Pedosphere 29(4): 421--431, 2019
ISSN 1002-0160/CN 32-1315/P
©2019 Soil Science Society of China
Published by Elsevier B.V. and Science Press
Removing Moisture Effect on Soil Reflectance Properties: A Case Study of Clay Content Prediction
1The Porter School of Environmental Studies, Tel Aviv University, Tel Aviv 6997801(Israel)
2Department of Applied Mathematics, Tel Aviv University, Tel Aviv 6997801(Israel)
3Remote Sensing Laboratory, Department of Geography and the Human Environment, Tel Aviv University, Tel Aviv 6997801(Israel)
4Department of Civil Engineering, Ariel University, Ariel 407000(Israel)
Corresponding Author:Yaron OGEN
      Visible, near-infrared and shortwave-infrared (VNIR-SWIR) spectroscopy is an efficient approach for predicting soil properties because it reduces the time and cost of analyses. However, its advantages are hampered by the presence of soil moisture, which masks the major spectral absorptions of the soil and distorts the overall spectral shape. Hence, developing a procedure that skips the drying process for soil properties assessment directly from wet soil samples could save invaluable time. The goal of this study was twofold:proposing two approaches, partial least squares (PLS) and nearest neighbor spectral correction (NNSC), for dry spectral prediction and utilizing those spectra to demonstrate the ability to predict soil clay content. For these purposes, we measured 830 samples taken from eight common soil types in Israel that were sampled at 66 different locations. The dry spectrum accuracy was measured using the spectral angle mapper (SAM) and the average sum of deviations squared (ASDS), which resulted in low prediction errors of less than 8% and 14%, respectively. Later, our hypothesis was tested using the predicted dry soil spectra to predict the clay content, which resulted in R2 of 0.69 and 0.58 in the PLS and NNSC methods, respectively. Finally, our results were compared to those obtained by external parameter orthogonalization (EPO) and direct standardization (DS). This study demonstrates the ability to evaluate the dry spectral fingerprint of a wet soil sample, which can be utilized in various pedological aspects such as soil monitoring, soil classification, and soil properties assessment.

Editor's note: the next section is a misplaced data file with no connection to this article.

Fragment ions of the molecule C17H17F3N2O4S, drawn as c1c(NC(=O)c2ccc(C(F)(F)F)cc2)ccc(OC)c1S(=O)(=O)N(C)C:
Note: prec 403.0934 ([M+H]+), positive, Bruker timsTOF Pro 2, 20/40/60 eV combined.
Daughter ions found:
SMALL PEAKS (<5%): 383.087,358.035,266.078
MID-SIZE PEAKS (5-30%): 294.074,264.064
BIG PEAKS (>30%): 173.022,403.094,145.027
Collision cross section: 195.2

Key Words:  dry spectral fingerprint,nearest neighbor spectral correction,partial least squares,reflectance spectra,soil moisture,soil property,spectroscopy,wet soil
Citation: Ogen Y, Faigenbaum-Golovin S, Granot A, Shkolnisky Y, Goldshleger N, Ben-Dor E. 2019. Removing moisture effect on soil reflectance properties:A case study of clay content prediction. Pedosphere. 29(4):421-431.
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